Apple's Tax-Dodging Techniques Do Indeed Sound Quite Spectacular

tim cook


Apple CEO Tim Cook is going to get raked over the coals by Congress for the company’s spectacular tax-dodging techniques.

No one is suggesting that any of these techniques are illegal.

No one is suggesting that Apple is doing anything that any number of other massive multi-national companies aren’t doing.

And no one is suggesting that companies should voluntarily pay more taxes than they absolutely have to pay.

But boy are Apple’s tax-dodging techniques effective.

And, boy, do they make clear that the United States (and, ideally, other world governments) have to get together to simplify corporate tax policies. Or else this highly sophisticated tax-dodging will continue to become a bigger and bigger source of corporate profitability.

In preparation for the televised Congressional grilling, Congress has released a document laying out what it contends are some of Apple’s tax-dodging techniques.

Apple, meanwhile, has released its own testimony, in which it points out that it is one of the largest U.S. taxpayers and explains that it does not resort to some of the “gimmicks” that other companies use to avoid U.S. taxes.

These positions, importantly, are not mutually exclusive. And the respective arguments will give you a sense of how complex this issue is.

Here’s what Congress says Apple has been doing to dodge taxes:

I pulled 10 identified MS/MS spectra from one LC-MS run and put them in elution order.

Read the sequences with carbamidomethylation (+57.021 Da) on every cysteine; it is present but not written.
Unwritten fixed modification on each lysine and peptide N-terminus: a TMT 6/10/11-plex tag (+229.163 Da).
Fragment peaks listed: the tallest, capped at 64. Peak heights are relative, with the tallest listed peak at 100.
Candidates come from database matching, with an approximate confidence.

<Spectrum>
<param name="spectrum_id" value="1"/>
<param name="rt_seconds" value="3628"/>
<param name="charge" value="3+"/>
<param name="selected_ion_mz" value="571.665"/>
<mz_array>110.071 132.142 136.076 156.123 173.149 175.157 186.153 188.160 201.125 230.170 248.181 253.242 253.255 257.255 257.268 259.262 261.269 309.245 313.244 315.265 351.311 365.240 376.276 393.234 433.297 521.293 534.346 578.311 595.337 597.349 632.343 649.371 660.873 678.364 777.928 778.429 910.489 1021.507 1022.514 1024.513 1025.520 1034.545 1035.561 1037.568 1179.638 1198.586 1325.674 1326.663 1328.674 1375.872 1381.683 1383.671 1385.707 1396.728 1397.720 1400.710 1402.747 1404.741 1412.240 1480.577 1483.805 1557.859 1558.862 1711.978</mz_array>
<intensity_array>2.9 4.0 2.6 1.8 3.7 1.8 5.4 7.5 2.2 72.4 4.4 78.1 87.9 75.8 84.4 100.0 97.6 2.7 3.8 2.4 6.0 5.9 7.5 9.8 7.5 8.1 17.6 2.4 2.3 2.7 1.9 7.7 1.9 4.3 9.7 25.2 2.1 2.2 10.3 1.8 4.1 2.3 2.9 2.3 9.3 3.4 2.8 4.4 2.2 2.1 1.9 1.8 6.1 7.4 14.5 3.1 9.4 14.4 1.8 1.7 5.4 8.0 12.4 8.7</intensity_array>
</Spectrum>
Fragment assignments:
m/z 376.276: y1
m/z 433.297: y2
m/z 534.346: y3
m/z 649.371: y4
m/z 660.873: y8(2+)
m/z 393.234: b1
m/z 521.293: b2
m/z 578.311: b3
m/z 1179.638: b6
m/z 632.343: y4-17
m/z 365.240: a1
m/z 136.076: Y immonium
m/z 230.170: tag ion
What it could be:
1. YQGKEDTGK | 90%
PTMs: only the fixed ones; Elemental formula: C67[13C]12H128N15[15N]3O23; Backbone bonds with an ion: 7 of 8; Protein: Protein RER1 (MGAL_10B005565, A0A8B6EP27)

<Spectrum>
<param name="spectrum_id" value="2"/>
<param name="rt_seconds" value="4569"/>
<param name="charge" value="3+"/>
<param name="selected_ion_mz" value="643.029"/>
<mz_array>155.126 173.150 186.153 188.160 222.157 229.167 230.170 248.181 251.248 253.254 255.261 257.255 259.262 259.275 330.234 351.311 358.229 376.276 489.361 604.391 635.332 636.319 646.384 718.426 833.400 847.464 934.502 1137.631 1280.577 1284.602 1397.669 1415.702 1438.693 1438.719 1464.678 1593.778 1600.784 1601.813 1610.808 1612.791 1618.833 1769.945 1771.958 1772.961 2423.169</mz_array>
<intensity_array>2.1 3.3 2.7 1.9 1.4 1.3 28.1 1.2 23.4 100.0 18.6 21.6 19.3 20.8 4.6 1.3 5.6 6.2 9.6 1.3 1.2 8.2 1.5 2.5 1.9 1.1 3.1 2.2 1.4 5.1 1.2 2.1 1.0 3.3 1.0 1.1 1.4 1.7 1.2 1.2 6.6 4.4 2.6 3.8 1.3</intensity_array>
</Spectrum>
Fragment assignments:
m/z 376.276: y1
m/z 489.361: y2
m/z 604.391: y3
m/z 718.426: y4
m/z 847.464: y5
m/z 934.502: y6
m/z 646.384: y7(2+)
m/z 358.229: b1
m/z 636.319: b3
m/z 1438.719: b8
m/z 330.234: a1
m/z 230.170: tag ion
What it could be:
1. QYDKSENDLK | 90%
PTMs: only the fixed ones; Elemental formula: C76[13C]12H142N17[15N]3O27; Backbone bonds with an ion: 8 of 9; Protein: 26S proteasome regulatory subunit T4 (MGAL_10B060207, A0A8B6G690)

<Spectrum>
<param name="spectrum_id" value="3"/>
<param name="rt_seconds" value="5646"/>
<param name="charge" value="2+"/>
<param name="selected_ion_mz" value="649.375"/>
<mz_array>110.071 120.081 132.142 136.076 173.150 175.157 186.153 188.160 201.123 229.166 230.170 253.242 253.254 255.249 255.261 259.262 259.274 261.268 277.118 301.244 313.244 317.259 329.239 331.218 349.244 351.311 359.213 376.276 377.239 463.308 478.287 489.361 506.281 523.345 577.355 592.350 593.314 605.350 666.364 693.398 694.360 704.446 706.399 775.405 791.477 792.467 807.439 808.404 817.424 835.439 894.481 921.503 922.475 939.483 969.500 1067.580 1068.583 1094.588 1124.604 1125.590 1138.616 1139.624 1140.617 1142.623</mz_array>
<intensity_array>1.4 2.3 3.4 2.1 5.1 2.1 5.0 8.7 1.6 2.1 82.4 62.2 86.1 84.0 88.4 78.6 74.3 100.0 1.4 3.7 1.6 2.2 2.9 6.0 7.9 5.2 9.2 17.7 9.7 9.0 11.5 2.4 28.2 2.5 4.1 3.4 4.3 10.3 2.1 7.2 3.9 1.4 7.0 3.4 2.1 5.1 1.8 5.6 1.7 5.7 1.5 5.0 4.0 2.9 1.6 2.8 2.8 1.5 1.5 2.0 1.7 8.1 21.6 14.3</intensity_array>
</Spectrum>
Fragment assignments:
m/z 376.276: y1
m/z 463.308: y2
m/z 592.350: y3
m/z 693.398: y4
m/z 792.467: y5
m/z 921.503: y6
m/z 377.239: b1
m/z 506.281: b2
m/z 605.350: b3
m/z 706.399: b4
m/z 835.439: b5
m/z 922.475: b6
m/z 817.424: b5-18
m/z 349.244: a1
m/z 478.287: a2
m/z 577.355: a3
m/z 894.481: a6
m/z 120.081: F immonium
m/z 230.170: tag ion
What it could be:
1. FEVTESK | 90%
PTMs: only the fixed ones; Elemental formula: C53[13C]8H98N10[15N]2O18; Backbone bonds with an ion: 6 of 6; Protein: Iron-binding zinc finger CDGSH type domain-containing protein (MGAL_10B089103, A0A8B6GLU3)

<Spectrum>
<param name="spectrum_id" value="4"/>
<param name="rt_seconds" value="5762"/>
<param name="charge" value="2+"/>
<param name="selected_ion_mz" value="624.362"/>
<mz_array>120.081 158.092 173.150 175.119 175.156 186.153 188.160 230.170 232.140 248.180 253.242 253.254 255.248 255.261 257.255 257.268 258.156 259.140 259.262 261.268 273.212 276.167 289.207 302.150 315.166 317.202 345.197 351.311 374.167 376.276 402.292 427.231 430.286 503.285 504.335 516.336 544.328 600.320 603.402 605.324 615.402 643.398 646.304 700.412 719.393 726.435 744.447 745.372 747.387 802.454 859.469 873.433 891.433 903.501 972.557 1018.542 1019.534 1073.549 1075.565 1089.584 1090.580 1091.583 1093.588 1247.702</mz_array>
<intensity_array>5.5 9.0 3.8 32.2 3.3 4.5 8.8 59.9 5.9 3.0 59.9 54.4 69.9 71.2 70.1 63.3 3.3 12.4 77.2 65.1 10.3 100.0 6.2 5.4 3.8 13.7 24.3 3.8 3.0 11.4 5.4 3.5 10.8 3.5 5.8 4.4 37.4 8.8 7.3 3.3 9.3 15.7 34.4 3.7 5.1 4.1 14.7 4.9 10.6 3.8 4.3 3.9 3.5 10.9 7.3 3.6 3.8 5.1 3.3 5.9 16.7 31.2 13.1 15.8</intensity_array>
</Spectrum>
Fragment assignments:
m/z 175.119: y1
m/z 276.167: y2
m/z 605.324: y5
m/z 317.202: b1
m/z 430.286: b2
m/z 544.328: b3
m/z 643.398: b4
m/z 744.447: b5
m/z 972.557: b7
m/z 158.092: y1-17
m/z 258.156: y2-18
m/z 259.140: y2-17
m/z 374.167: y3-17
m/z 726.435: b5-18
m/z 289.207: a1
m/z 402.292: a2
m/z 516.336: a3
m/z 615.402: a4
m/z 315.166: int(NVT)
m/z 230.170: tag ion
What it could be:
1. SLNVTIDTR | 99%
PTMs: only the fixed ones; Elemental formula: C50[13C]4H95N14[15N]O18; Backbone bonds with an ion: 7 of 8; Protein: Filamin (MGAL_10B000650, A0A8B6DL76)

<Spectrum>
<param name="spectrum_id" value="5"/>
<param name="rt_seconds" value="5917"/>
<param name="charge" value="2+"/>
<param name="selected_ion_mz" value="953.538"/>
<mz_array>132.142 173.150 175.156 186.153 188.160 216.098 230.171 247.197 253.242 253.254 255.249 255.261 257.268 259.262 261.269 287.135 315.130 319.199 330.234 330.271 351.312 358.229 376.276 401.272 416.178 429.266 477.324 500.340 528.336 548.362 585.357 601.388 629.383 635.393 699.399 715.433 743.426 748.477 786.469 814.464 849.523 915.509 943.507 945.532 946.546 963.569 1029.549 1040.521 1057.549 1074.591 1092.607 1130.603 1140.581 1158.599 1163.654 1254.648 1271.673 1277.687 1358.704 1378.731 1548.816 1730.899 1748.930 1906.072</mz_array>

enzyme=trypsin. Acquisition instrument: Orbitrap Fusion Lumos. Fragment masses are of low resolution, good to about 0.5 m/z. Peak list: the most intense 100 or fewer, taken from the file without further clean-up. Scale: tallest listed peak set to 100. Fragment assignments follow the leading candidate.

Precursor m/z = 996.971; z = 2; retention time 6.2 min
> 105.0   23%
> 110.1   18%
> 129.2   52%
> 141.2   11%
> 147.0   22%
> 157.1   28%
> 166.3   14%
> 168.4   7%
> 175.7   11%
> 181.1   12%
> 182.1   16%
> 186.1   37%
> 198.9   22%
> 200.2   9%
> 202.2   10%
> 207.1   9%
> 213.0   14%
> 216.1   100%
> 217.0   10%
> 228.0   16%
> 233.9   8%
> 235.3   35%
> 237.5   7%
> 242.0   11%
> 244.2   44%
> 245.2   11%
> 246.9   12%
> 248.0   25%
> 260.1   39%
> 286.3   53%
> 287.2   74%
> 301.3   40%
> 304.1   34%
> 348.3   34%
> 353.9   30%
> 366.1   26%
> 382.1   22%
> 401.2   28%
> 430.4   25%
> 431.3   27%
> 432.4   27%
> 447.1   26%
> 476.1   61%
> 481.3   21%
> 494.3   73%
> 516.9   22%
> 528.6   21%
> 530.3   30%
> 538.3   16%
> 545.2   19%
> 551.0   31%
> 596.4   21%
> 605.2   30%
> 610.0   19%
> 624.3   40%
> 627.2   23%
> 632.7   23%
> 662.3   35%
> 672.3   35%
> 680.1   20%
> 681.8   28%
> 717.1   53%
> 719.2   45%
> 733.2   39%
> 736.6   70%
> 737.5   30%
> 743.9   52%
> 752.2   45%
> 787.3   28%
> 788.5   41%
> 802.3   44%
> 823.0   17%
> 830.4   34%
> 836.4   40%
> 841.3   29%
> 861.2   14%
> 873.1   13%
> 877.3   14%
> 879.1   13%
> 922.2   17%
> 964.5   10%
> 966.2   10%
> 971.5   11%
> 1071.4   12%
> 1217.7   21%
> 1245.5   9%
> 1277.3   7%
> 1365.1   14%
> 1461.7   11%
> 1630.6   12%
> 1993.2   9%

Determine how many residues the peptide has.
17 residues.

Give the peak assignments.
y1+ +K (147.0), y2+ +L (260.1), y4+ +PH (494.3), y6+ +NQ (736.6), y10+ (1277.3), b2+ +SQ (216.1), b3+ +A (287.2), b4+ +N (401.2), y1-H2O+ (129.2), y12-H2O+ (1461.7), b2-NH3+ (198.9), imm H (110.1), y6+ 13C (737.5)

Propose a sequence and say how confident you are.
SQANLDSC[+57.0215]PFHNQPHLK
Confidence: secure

• Using a so-called cost sharing agreement to transfer valuable intellectual property assets offshore and shift the resulting profits to a tax haven jurisdiction.
  • Taking advantage of weaknesses and loopholes in tax law and regulations to “disregard” offshore subsidiaries for tax purposes, shielding billions of dollars in income that could otherwise be taxable in the United States.
  • Negotiating a tax rate of less than 2 percent with the government of Ireland – significantly lower than that nation’s 12% statutory rate – and using Ireland as the base for its extensive network of offshore subsidiaries.

That’s the standard stuff. And here’s where it gets really impressive:

In addition to those standard multinational tactics, Apple established at the apex of its offshore network an offshore holding company that it says is not tax resident in any nation. That subsidiary, Apple Operations International, has no employees and no physical presence, but keeps its bank accounts and records in the United States and holds its board meetings in California. It was incorporated in Ireland in 1980, and is owned and controlled by the U.S. parent company, Apple Inc.  Ireland asserts tax jurisdiction only over companies that are managed and controlled in Ireland, but the United States bases tax residency on where a company is incorporated. Exploiting the gap between the two nations’ tax laws, Apple Operations International has not filed an income tax return in either country, or any other country, for the past five years.  From 2009 to 2012, it reported income totaling $30 billion.